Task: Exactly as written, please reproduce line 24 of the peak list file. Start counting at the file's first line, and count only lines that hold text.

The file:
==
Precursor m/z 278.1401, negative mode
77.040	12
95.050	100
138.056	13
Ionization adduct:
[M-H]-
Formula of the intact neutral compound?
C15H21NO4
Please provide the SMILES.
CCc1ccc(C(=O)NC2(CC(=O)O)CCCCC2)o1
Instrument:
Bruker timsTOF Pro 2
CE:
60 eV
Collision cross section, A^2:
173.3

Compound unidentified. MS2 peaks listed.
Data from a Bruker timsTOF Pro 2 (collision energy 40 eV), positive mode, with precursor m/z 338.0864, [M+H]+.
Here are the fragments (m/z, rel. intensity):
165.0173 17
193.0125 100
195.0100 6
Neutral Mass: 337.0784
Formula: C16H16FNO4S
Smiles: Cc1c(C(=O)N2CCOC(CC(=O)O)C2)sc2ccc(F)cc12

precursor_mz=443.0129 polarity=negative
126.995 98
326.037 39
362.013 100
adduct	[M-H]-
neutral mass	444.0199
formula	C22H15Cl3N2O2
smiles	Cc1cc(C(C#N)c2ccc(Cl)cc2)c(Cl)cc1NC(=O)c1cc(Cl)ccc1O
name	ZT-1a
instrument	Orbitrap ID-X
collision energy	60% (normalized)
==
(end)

Formula: C16H16FNO4S